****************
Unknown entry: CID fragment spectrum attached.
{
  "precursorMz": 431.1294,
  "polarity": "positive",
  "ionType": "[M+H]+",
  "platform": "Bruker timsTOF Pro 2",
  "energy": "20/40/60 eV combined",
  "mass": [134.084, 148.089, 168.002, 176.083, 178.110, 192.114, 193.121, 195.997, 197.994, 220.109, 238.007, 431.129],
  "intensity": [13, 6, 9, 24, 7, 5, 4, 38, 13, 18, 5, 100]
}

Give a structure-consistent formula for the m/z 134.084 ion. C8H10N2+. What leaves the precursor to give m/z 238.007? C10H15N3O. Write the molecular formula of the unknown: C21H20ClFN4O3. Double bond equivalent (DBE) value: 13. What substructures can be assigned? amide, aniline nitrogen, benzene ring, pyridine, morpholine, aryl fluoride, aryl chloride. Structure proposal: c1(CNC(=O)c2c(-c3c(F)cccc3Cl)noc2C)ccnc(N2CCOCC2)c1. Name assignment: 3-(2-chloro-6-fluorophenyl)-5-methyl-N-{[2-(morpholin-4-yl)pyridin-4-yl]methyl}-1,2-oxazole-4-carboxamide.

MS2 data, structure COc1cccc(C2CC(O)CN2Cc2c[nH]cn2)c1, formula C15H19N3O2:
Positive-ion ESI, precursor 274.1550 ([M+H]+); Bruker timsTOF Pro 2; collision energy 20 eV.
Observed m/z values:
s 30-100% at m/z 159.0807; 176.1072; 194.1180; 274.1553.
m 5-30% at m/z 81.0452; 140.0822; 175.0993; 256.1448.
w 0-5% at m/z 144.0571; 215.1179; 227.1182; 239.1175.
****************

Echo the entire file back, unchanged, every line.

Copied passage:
Unknown entry: CID fragment spectrum attached.
{
  "precursorMz": 431.1294,
  "polarity": "positive",
  "ionType": "[M+H]+",
  "platform": "Bruker timsTOF Pro 2",
  "energy": "20/40/60 eV combined",
  "mass": [134.084, 148.089, 168.002, 176.083, 178.110, 192.114, 193.121, 195.997, 197.994, 220.109, 238.007, 431.129],
  "intensity": [13, 6, 9, 24, 7, 5, 4, 38, 13, 18, 5, 100]
}

Give a structure-consistent formula for the m/z 134.084 ion. C8H10N2+. What leaves the precursor to give m/z 238.007? C10H15N3O. Write the molecular formula of the unknown: C21H20ClFN4O3. Double bond equivalent (DBE) value: 13. What substructures can be assigned? amide, aniline nitrogen, benzene ring, pyridine, morpholine, aryl fluoride, aryl chloride. Structure proposal: c1(CNC(=O)c2c(-c3c(F)cccc3Cl)noc2C)ccnc(N2CCOCC2)c1. Name assignment: 3-(2-chloro-6-fluorophenyl)-5-methyl-N-{[2-(morpholin-4-yl)pyridin-4-yl]methyl}-1,2-oxazole-4-carboxamide.

MS2 data, structure COc1cccc(C2CC(O)CN2Cc2c[nH]cn2)c1, formula C15H19N3O2:
Positive-ion ESI, precursor 274.1550 ([M+H]+); Bruker timsTOF Pro 2; collision energy 20 eV.
Observed m/z values:
s 30-100% at m/z 159.0807; 176.1072; 194.1180; 274.1553.
m 5-30% at m/z 81.0452; 140.0822; 175.0993; 256.1448.
w 0-5% at m/z 144.0571; 215.1179; 227.1182; 239.1175.